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Figure 14.11
Multiple stakeholders addressing a failing fishery. The loops on the
right refer to the models of each respective player. They can be united with a narrative
that will subsume the contradictions (after McCormick et al.)
The various essences in Figure 14.11 will overlap to a degree. The players will each have
their own model for the fishery failure, and so will need different essences for explanation.
There may be some overlap, signified by the black triangle in Figure 14.12. If a prediction
can be achieved, the narrative in question becomes more convincing. A compelling narrative
can effect a consonance of the models, so bringing greater overlap of the corresponding
essences. As the essences become unified, the experience becomes consonant, and real
progress can be made on a politically workable footing.
[insert Figure 12]
Figure 14.12
The essences invoked by the players are seen as the white circles on the
left. They have a shared partial essence in the black triangle. Conversation and mutual
respect among players cause the essences employed to come to overlap more. The
dotted lines show the shifts of each essence to that of the agreed upon commensurate
essence. Through the development of the compelling narrative, all the stakeholders
may be able to buy in. Under that narrative, all will enjoy a commensurate experience
and so be able to contribute to the wisdom of the crowd.
Consider a group of independent observers (Figure 14.13). They come first as a collection of
independent assessments (Figure 14.13a). In Figure 14.13b we see how one observer sees
some subset. There will be a collective experience at the trivial level of what everyone has
seen. That is simply a collection (Figure 14.13c). Much more interesting is Figure 14.13d,
which is a consequence of a culture, of a shared narrative. This set is not only what everyone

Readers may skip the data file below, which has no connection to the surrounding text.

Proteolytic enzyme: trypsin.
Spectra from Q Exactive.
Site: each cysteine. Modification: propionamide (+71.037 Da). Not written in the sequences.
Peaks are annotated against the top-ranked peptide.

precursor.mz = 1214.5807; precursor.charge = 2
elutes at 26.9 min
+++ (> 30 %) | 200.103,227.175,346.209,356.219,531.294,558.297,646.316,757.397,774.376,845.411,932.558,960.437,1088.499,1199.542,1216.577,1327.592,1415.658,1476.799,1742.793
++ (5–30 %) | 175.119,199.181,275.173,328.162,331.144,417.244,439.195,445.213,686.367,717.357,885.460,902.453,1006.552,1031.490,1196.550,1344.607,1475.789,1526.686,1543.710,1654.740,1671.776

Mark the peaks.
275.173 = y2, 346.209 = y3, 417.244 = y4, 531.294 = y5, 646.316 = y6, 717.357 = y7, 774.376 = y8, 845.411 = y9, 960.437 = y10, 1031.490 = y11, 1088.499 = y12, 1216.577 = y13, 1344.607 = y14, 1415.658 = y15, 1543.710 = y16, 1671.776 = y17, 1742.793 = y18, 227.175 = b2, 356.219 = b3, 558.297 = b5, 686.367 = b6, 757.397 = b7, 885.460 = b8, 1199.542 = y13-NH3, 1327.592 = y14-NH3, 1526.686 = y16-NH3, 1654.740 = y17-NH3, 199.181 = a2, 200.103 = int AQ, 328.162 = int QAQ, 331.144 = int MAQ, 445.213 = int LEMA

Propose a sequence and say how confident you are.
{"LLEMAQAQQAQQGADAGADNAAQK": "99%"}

has seen, it is what anyone could have seen. The set in Figure 14.13d is limited by the shared
predilections and anticipations of what that culture will see. The disparate observers of Figure
14.11 are brought together in Figure 14.12. Figures 14.12 and 14.13d correspond. Science is
particularly good at getting independent observers to see the same thing.
The editors of journals are often forced into an over-reach, not being fully conversant
with everything that turns up in their journal. As a result, editors resort to ritual. Ritual is very
conservative. The journals certainly do not include what are often the most interesting things,
but they do for the most part always contain, edition to edition, the same thing. Editors insist
on that, and it is crucial for scientific progress. Progress is not change, but is lack of change
in every direction but one. And that is important, because otherwise science would
degenerate into a shambles of bright ideas. Life is not as rich and diverse as it is because of
mutation. DNA is a very conservative molecule and is dragged kicking and screaming into
change. That is what gives the commensurate experience of many living things. That is what